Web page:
Guyanese American photographer and mixed-media artist Gavin Benjamin has worked with glass artist Jason Forck to chart the origins and influences that have shaped traditional Guyanese dishes. The result is an inquiry into colonized British Guyana, which has a history that includes the 17th-century British slave trade and indentured labourers from India. 

This inquiry was then concluded by the pair into the installation piece Passages, where still-live photographs of Guyanese dishes by Benjamin are displayed behind a dinner table with glassware by Jason Forck. Hence, Passages became a way to highlight how British colonization has shaped traditional Guyanese cuisine and, in turn, the lives of the Guyanese people. It helps Guyanese people to decolonize its history and its cuisine, to clearly see how colonization has affected them. This makes Passages by Gavin Benjamin relevant to the United Nations Sustainable Development Goals of Reduced Inequalities.

Passages by Gavin Benjamin with glass work by Jason Forck. Image courtesy of @gavinbenjamin/Instagram.

Passages is laden with the colours of the Guyanese Independence flag—green, gold, and red—that have come to be known as the Golden Arrowhead. Items such as British currency and parts of colonial Guyanese architecture also appear in the stills to further highlight their colonial influence. The piece’s tablecloth is also made of printed materials that contain written explanations of the significance of food in Guyanese culture, including bits of colonial history that have come to shape Guyanese cuisine and with it, its people. 

Photographs in Passages by Gavin Benjamin. Image courtesy of Gavin Benjamin’s website.

Following in the footsteps of the Portuguese in the 16th century, the Dutch (and later the British) established their own sugar plantations in their colonies, which also included Guyana. For the next 300 years, the slave trade grew to new peaks to support the colonies’ expanding sugar industry. So much so that by the mid-19th century, a million Africans had been enslaved and brought to colonies in the Caribbean Islands and South America. This created a slavery-based sugar industry whose scale was large enough to proliferate sugar and make it a common household item for Europeans.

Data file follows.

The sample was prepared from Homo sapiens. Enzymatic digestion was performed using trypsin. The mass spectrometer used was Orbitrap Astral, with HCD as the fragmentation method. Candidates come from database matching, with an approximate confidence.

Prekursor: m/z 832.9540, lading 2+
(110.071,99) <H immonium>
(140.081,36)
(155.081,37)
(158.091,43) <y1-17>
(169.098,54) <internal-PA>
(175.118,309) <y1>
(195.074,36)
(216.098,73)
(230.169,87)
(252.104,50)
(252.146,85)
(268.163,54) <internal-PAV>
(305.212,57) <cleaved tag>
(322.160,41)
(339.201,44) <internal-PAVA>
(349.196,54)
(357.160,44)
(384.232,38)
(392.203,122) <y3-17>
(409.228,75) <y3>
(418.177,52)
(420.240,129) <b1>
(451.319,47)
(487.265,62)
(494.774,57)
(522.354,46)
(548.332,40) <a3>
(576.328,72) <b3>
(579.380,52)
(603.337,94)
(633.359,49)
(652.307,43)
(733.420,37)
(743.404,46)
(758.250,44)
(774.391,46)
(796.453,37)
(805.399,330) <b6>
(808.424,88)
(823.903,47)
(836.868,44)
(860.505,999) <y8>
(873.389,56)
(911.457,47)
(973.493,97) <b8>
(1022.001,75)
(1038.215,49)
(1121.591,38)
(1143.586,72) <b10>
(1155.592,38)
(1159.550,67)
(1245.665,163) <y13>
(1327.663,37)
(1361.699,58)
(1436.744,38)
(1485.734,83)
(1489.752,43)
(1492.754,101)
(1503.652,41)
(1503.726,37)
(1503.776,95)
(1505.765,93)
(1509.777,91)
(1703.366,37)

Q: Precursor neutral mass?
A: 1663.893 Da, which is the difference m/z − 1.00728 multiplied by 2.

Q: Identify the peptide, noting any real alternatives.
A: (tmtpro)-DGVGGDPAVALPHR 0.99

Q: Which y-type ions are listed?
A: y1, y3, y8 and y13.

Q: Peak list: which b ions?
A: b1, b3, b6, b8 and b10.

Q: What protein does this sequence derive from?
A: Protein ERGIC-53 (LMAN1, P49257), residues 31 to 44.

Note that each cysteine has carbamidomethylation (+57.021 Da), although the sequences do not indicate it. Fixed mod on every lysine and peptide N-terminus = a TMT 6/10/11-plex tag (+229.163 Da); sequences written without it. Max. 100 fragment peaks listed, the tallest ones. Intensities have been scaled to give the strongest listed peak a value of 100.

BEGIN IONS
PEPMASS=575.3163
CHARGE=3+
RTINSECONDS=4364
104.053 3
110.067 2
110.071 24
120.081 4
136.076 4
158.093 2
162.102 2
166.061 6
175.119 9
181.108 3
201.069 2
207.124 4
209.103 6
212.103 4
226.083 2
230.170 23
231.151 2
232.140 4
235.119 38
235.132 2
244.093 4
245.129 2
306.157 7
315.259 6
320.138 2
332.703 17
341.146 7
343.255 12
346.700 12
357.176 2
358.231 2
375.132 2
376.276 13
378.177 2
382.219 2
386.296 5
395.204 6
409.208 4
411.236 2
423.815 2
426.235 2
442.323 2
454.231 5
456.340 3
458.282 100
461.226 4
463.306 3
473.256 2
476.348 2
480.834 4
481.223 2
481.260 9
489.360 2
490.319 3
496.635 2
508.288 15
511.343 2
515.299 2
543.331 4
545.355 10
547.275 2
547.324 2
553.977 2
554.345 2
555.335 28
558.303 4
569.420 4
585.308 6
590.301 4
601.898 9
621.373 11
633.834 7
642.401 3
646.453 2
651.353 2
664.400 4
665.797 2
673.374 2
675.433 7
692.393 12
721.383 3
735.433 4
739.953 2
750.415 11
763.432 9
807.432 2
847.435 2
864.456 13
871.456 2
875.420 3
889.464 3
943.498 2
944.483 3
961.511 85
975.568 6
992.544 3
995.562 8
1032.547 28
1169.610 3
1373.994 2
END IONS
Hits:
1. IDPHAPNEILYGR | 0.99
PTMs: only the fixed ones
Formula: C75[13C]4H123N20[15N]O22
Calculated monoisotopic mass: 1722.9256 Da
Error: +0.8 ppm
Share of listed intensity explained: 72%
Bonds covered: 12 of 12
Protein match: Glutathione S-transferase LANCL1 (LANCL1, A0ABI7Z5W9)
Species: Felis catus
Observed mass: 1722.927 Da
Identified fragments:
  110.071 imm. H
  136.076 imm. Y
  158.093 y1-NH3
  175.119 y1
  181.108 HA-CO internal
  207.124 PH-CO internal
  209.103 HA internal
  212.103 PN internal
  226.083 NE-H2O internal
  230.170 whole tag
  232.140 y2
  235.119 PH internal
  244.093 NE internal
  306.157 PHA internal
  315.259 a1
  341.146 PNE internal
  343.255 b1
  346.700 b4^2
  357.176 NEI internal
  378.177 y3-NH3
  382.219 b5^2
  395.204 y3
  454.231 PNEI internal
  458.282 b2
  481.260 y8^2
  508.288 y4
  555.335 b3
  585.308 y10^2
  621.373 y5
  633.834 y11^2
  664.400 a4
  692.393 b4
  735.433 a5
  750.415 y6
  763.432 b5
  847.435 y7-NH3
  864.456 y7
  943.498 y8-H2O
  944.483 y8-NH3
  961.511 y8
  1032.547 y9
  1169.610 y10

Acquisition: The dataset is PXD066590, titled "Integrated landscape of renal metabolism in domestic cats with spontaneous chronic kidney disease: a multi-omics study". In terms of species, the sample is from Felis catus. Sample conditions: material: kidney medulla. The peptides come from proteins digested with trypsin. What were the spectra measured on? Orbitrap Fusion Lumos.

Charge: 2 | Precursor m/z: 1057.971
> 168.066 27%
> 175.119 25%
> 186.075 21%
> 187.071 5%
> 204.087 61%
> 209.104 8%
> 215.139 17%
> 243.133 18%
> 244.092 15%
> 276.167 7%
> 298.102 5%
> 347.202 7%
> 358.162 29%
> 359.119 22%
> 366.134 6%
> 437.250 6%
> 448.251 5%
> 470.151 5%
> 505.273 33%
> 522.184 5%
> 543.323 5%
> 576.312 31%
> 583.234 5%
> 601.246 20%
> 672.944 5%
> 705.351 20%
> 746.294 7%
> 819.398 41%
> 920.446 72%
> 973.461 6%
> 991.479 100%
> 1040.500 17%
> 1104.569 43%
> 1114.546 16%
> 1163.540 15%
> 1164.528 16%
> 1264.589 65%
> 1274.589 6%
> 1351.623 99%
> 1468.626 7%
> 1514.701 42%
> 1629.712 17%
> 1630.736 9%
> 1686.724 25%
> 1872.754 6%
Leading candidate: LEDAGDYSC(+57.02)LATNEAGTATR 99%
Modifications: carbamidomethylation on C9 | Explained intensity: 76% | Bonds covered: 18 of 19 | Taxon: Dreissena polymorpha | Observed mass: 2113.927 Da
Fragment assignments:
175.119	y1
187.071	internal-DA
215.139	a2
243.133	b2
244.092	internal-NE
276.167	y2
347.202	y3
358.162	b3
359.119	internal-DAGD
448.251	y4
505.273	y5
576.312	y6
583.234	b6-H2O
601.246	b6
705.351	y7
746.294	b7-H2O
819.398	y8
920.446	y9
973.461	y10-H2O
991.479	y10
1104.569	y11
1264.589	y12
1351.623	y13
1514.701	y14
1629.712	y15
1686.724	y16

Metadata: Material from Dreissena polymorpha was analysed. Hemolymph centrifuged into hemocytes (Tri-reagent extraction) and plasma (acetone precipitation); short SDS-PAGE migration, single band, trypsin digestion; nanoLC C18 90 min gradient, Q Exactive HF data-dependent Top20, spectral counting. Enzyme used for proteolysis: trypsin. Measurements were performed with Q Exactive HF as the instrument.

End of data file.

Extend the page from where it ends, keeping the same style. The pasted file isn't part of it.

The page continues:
Detail of Passages by Gavin Benjamin with glass work by Jason Forck. Image courtesy of @gavinbenjamin/Instagram.

What this has also meant is that sugar has come to define traditional Guyanese cuisine. Which includes everything from sugar roti, Demerara rum and also parsad, a smooth buttery dessert made from sugar, spices and parched flour. Sugar roti and parsad appear to be close cousins of Indian dishes roti and sooji halwa—which goes to show that Guyanese cuisine has also preserved the story of the Indo-Guyanese. These are Guyanans of Indian descent, whose ancestors were brought by the British as indentured labour in plantations. Today, the Indo-Guyanese make up almost 40 percent of the population, a stark reminder of the effects that colonization has had on its colonies.

Detail of Passages by Gavin Benjamin with glass work by Jason Forck. Image courtesy of @gavinbenjamin/Instagram.

These are just some of the ways that Passages has decolonized Guyanese cuisine. It has revealed the deep impact of British colonization of the land, inviting its viewers to confront its legacy of slavery and indentured labour.

Find out more about Gavin Benjamin’s Passages and their other pieces by checking their Instagram @gavinbenjamin.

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